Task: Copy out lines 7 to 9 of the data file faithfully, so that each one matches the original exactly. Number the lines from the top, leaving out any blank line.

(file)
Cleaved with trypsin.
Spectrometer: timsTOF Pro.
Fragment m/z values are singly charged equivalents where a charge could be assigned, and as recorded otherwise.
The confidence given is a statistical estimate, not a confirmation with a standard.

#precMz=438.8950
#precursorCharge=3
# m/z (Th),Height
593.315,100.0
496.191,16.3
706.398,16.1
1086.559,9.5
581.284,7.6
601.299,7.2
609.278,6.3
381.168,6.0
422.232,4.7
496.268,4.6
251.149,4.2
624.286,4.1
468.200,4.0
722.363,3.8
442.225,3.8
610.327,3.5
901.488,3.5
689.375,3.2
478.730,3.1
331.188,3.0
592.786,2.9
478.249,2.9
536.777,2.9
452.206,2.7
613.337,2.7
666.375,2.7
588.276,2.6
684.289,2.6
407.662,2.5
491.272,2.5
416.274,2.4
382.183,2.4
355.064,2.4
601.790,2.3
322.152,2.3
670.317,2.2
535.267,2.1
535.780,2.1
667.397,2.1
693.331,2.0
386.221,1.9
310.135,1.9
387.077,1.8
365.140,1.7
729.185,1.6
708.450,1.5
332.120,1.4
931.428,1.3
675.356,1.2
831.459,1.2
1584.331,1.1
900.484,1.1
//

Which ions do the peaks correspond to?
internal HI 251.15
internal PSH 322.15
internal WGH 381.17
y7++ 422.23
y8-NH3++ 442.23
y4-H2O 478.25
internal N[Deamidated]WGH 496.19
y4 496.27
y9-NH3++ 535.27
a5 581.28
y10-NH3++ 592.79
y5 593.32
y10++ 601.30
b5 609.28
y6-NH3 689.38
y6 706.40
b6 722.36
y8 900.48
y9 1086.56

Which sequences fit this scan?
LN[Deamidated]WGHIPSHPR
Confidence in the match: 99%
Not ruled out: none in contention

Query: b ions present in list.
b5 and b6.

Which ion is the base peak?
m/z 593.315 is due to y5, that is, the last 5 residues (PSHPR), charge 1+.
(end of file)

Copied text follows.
# m/z (Th),Height
593.315,100.0
496.191,16.3